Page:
First, start with your TV. If the TV's picture isn't very good, DVD software won't look very good either. There are a couple of instructional DVDs that show you how to properly calibrate your TV to look its best. Among other tips, these usually involve turning down the brightness and sharpness controls, as set manufacturers tend to increase both at the factory to maximize visual impact on the sales floor. Now that your TV is good to go, you'll want to use the best output from the DVD player to your TV. Most DVD players offer HDMI, composite, S-Video, and component video outputs. If your TV has an HDMI or component input, use it. S-Video, which separates color from black and white signals, can provide up to a 60% sharper picture over composite. The film-like quality of both component video and HDMI is the best of all. Most A/V receivers/processors allow you to route your video signal through the receiver to the TV. This provides the added convenience of on screen graphics and video switching, but at the risk of slightly reduced video quality. To obtain the purist picture, many videophiles connect their video sources directly to their TV after they've used the on screen graphics to do their initial set-up.

What are those black bars on the top and bottom of the screen?

DVD movies come either pan and scan (4:3) or letterbox (widescreen) (16:9). Although pan and scan movies fill the entire TV screen, you're actually missing some of the picture. This is because pan and scan presentations are "cropped", meaning either side is cut out in order to fill the screen. Whenever you watch a videotape or TV movie that says "this film has been edited to fit your television", that's a nice way of saying they've chopped off the sides of the picture. Widescreen films, on the other hand, show the entire picture with nothing cropped. Doing so requires black bars at the top and bottom of the film. Some viewers find these black bars too distracting, but they mean you're seeing the whole film as it was originally shown in movie theatres. Thanks to the capacity of the DVD, many discs contain BOTH pan and scan and letterbox versions, so you can choose which format you prefer. With most television manufacturers producing widescreen 16:9 sets, some DVDs are being released in anamorphic widescreen. This format provides the full frame without any black bars, insuring all available lines of resolution are used on the picture. However, you must have a 16:9 set to take advantage of this. If you have a standard 4:3 screen and you want to play an anamorphic disc, you'll need to be sure your DVD player's menu is set to 4:3, otherwise, the picture won't look right.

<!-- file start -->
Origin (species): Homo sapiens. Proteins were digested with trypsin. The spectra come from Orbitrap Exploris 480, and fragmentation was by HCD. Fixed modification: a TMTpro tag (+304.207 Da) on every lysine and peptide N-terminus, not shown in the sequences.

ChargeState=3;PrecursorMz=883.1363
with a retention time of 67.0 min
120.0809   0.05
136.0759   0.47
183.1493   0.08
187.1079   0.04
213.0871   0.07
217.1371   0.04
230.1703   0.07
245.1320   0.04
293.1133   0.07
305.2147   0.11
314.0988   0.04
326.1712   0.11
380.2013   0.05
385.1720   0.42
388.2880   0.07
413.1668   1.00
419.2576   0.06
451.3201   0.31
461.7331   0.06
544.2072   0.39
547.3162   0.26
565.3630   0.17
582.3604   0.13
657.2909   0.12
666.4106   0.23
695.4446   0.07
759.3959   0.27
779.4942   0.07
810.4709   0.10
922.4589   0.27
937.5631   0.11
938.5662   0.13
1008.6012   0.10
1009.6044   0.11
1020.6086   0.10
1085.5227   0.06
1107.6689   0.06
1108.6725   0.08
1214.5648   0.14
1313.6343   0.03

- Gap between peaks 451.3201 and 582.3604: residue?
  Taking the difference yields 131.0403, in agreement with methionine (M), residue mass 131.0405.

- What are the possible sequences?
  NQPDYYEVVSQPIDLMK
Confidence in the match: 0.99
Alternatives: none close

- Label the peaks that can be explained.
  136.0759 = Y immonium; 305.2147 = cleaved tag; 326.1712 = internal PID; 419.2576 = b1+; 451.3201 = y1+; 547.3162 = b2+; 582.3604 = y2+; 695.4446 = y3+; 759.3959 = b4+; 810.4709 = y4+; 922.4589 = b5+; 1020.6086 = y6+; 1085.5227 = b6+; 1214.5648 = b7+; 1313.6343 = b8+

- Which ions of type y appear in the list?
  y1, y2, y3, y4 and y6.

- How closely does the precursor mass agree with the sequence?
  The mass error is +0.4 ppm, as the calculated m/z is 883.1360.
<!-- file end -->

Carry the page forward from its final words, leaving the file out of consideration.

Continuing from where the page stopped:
What is a Video CD (VCD) or SVCD?

These are formats that are popular in Asia and you may find them at some stores in the US. The picture detail and sound quality are oftentimes poorer than DVD.

What is VSS Virtual Surround Sound?

Sometimes known as 3-D Phonic, VSS offers two channel users of DVDs a simulated surround effect from two speakers.

CD Players


GENERAL

What formats will my Rotel CD player handle?

The RCD-06SE, RCD-1072, RCD-1070, RCC-1055 V01 can read Red Book audio CDs, or CDRs that are burned with standard CD audio tracks. However, we cannot guarantee 100% compatibility with every CDR due to the large differences in media and CD writers available.

The RCD-1520 and the RCC-1055 V02, in addition to the discs listed above, can also read CDRs that contain MP3 files as well.

Only the RCD-1520 can read CD-RW and WMA discs.

What is HDCD?

HDCD (High Definition Compatible Digital) is an audio format that, by using a special method of encoding and decoding, allows for more audio information to be stored on a disc than is available on a standard CD, while still remaining compatible with a standard CD player as well. In order to gain the sonic benefits of HDCD either the CD player or the receiver the CD player is connected to must be able to decode HDCD.

Why does Rotel no longer have HDCD decoding?

Since the purchase of HDCD by Microsoft in 2000, there have been very few new releases with this technology.

Multizone Audio


TROUBLESHOOTING

Why can't I get any audio from zone 2/3/4?

The zone outputs are only available when an analog input is being used. If you currently have only a digital cable connected from a source, a separate stereo analog cable should be connected to the same input to allow the source to be heard in the remote zones.

GENERAL

How do I use zone 2 on my Rotel product?

The second zone feature requires either an external amplifier to power the speakers in this zone, or if your Rotel receiver offers an amplifier redirect feature, the redirected amplifiers can be used instead. The second zone can only be used with analog signal sources.